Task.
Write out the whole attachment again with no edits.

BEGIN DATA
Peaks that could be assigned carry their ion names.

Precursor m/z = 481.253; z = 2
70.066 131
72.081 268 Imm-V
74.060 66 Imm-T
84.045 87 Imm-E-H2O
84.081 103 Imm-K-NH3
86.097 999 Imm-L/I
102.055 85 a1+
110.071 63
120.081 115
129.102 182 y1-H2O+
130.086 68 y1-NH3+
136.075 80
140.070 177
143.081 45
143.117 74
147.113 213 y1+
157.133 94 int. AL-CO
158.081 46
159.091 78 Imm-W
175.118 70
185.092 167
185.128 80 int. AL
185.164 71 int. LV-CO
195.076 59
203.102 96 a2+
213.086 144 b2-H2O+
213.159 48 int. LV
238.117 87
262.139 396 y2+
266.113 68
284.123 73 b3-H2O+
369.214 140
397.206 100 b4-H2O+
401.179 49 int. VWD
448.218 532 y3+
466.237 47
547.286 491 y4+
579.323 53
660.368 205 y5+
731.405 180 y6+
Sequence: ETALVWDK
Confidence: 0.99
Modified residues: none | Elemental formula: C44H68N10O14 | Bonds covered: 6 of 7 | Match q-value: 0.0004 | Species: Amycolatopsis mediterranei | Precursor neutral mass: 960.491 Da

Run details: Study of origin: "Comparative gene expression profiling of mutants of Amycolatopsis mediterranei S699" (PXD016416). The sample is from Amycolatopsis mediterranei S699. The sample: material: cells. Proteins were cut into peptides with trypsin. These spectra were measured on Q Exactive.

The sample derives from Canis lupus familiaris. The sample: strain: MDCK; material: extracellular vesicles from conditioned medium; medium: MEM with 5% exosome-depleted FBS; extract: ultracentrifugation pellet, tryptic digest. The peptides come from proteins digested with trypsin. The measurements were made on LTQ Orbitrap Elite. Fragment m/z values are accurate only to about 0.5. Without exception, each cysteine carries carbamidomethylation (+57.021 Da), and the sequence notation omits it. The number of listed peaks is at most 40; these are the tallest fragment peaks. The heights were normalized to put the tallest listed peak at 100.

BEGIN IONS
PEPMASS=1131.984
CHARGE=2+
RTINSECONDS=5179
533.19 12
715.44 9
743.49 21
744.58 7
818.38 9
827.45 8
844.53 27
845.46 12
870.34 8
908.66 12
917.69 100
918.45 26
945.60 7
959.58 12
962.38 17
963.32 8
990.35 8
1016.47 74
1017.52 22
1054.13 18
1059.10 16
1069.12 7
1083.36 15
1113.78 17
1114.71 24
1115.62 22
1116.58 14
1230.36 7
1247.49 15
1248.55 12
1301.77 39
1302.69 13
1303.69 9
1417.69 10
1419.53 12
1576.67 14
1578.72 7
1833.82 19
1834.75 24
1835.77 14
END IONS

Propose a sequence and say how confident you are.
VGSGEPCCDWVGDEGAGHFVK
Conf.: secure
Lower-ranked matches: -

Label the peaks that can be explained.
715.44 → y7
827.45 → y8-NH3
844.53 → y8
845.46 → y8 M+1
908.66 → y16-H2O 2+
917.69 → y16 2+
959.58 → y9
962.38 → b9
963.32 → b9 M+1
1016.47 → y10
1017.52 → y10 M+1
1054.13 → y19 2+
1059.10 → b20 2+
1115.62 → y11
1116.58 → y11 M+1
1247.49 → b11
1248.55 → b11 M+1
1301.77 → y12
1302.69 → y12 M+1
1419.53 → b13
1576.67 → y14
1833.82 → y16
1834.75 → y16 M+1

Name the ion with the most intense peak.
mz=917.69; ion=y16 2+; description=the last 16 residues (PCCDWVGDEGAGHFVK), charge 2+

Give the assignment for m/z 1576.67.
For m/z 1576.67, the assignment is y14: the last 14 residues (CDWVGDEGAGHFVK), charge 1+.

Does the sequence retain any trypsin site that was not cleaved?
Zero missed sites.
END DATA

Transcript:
Peaks that could be assigned carry their ion names.

Precursor m/z = 481.253; z = 2
70.066 131
72.081 268 Imm-V
74.060 66 Imm-T
84.045 87 Imm-E-H2O
84.081 103 Imm-K-NH3
86.097 999 Imm-L/I
102.055 85 a1+
110.071 63
120.081 115
129.102 182 y1-H2O+
130.086 68 y1-NH3+
136.075 80
140.070 177
143.081 45
143.117 74
147.113 213 y1+
157.133 94 int. AL-CO
158.081 46
159.091 78 Imm-W
175.118 70
185.092 167
185.128 80 int. AL
185.164 71 int. LV-CO
195.076 59
203.102 96 a2+
213.086 144 b2-H2O+
213.159 48 int. LV
238.117 87
262.139 396 y2+
266.113 68
284.123 73 b3-H2O+
369.214 140
397.206 100 b4-H2O+
401.179 49 int. VWD
448.218 532 y3+
466.237 47
547.286 491 y4+
579.323 53
660.368 205 y5+
731.405 180 y6+
Sequence: ETALVWDK
Confidence: 0.99
Modified residues: none | Elemental formula: C44H68N10O14 | Bonds covered: 6 of 7 | Match q-value: 0.0004 | Species: Amycolatopsis mediterranei | Precursor neutral mass: 960.491 Da

Run details: Study of origin: "Comparative gene expression profiling of mutants of Amycolatopsis mediterranei S699" (PXD016416). The sample is from Amycolatopsis mediterranei S699. The sample: material: cells. Proteins were cut into peptides with trypsin. These spectra were measured on Q Exactive.

The sample derives from Canis lupus familiaris. The sample: strain: MDCK; material: extracellular vesicles from conditioned medium; medium: MEM with 5% exosome-depleted FBS; extract: ultracentrifugation pellet, tryptic digest. The peptides come from proteins digested with trypsin. The measurements were made on LTQ Orbitrap Elite. Fragment m/z values are accurate only to about 0.5. Without exception, each cysteine carries carbamidomethylation (+57.021 Da), and the sequence notation omits it. The number of listed peaks is at most 40; these are the tallest fragment peaks. The heights were normalized to put the tallest listed peak at 100.

BEGIN IONS
PEPMASS=1131.984
CHARGE=2+
RTINSECONDS=5179
533.19 12
715.44 9
743.49 21
744.58 7
818.38 9
827.45 8
844.53 27
845.46 12
870.34 8
908.66 12
917.69 100
918.45 26
945.60 7
959.58 12
962.38 17
963.32 8
990.35 8
1016.47 74
1017.52 22
1054.13 18
1059.10 16
1069.12 7
1083.36 15
1113.78 17
1114.71 24
1115.62 22
1116.58 14
1230.36 7
1247.49 15
1248.55 12
1301.77 39
1302.69 13
1303.69 9
1417.69 10
1419.53 12
1576.67 14
1578.72 7
1833.82 19
1834.75 24
1835.77 14
END IONS

Propose a sequence and say how confident you are.
VGSGEPCCDWVGDEGAGHFVK
Conf.: secure
Lower-ranked matches: -

Label the peaks that can be explained.
715.44 → y7
827.45 → y8-NH3
844.53 → y8
845.46 → y8 M+1
908.66 → y16-H2O 2+
917.69 → y16 2+
959.58 → y9
962.38 → b9
963.32 → b9 M+1
1016.47 → y10
1017.52 → y10 M+1
1054.13 → y19 2+
1059.10 → b20 2+
1115.62 → y11
1116.58 → y11 M+1
1247.49 → b11
1248.55 → b11 M+1
1301.77 → y12
1302.69 → y12 M+1
1419.53 → b13
1576.67 → y14
1833.82 → y16
1834.75 → y16 M+1

Name the ion with the most intense peak.
mz=917.69; ion=y16 2+; description=the last 16 residues (PCCDWVGDEGAGHFVK), charge 2+

Give the assignment for m/z 1576.67.
For m/z 1576.67, the assignment is y14: the last 14 residues (CDWVGDEGAGHFVK), charge 1+.

Does the sequence retain any trypsin site that was not cleaved?
Zero missed sites.